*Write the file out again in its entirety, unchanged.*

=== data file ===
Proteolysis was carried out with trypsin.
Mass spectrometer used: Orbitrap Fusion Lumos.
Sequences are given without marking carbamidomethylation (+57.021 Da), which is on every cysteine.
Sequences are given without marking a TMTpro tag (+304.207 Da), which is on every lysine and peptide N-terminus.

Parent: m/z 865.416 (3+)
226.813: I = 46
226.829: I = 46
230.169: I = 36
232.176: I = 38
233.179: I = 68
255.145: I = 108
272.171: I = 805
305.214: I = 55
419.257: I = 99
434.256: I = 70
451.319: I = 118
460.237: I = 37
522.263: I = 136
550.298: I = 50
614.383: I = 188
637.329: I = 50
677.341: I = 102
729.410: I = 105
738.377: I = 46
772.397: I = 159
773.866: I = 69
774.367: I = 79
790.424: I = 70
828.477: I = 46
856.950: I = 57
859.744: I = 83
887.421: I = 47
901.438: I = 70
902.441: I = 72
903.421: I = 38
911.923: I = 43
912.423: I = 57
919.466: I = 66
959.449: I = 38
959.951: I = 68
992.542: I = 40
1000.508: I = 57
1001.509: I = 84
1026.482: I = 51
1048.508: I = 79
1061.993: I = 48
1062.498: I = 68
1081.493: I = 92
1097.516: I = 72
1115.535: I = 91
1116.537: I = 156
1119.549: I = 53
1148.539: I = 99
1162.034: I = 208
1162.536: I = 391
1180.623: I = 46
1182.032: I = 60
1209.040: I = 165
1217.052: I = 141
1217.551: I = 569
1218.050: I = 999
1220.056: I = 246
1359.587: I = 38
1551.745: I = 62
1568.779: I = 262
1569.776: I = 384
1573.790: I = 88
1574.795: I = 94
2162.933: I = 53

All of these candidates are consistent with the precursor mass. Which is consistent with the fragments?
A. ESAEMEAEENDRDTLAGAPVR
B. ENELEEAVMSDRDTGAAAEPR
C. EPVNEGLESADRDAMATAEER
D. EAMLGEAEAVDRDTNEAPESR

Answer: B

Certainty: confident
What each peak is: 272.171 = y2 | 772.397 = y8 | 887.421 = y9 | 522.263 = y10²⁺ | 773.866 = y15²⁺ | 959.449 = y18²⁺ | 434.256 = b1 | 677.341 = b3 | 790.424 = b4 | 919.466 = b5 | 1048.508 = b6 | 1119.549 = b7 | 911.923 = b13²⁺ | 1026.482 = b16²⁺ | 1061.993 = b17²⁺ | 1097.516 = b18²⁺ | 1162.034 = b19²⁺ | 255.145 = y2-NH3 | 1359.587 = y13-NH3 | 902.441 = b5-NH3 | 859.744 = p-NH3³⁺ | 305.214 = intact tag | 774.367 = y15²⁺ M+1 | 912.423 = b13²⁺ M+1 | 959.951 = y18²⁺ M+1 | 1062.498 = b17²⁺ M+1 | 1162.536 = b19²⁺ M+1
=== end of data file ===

Proteolysis was carried out with trypsin.
Mass spectrometer used: Orbitrap Fusion Lumos.
Sequences are given without marking carbamidomethylation (+57.021 Da), which is on every cysteine.
Sequences are given without marking a TMTpro tag (+304.207 Da), which is on every lysine and peptide N-terminus.

Parent: m/z 865.416 (3+)
226.813: I = 46
226.829: I = 46
230.169: I = 36
232.176: I = 38
233.179: I = 68
255.145: I = 108
272.171: I = 805
305.214: I = 55
419.257: I = 99
434.256: I = 70
451.319: I = 118
460.237: I = 37
522.263: I = 136
550.298: I = 50
614.383: I = 188
637.329: I = 50
677.341: I = 102
729.410: I = 105
738.377: I = 46
772.397: I = 159
773.866: I = 69
774.367: I = 79
790.424: I = 70
828.477: I = 46
856.950: I = 57
859.744: I = 83
887.421: I = 47
901.438: I = 70
902.441: I = 72
903.421: I = 38
911.923: I = 43
912.423: I = 57
919.466: I = 66
959.449: I = 38
959.951: I = 68
992.542: I = 40
1000.508: I = 57
1001.509: I = 84
1026.482: I = 51
1048.508: I = 79
1061.993: I = 48
1062.498: I = 68
1081.493: I = 92
1097.516: I = 72
1115.535: I = 91
1116.537: I = 156
1119.549: I = 53
1148.539: I = 99
1162.034: I = 208
1162.536: I = 391
1180.623: I = 46
1182.032: I = 60
1209.040: I = 165
1217.052: I = 141
1217.551: I = 569
1218.050: I = 999
1220.056: I = 246
1359.587: I = 38
1551.745: I = 62
1568.779: I = 262
1569.776: I = 384
1573.790: I = 88
1574.795: I = 94
2162.933: I = 53

All of these candidates are consistent with the precursor mass. Which is consistent with the fragments?
A. ESAEMEAEENDRDTLAGAPVR
B. ENELEEAVMSDRDTGAAAEPR
C. EPVNEGLESADRDAMATAEER
D. EAMLGEAEAVDRDTNEAPESR

Answer: B

Certainty: confident
What each peak is: 272.171 = y2 | 772.397 = y8 | 887.421 = y9 | 522.263 = y10²⁺ | 773.866 = y15²⁺ | 959.449 = y18²⁺ | 434.256 = b1 | 677.341 = b3 | 790.424 = b4 | 919.466 = b5 | 1048.508 = b6 | 1119.549 = b7 | 911.923 = b13²⁺ | 1026.482 = b16²⁺ | 1061.993 = b17²⁺ | 1097.516 = b18²⁺ | 1162.034 = b19²⁺ | 255.145 = y2-NH3 | 1359.587 = y13-NH3 | 902.441 = b5-NH3 | 859.744 = p-NH3³⁺ | 305.214 = intact tag | 774.367 = y15²⁺ M+1 | 912.423 = b13²⁺ M+1 | 959.951 = y18²⁺ M+1 | 1062.498 = b17²⁺ M+1 | 1162.536 = b19²⁺ M+1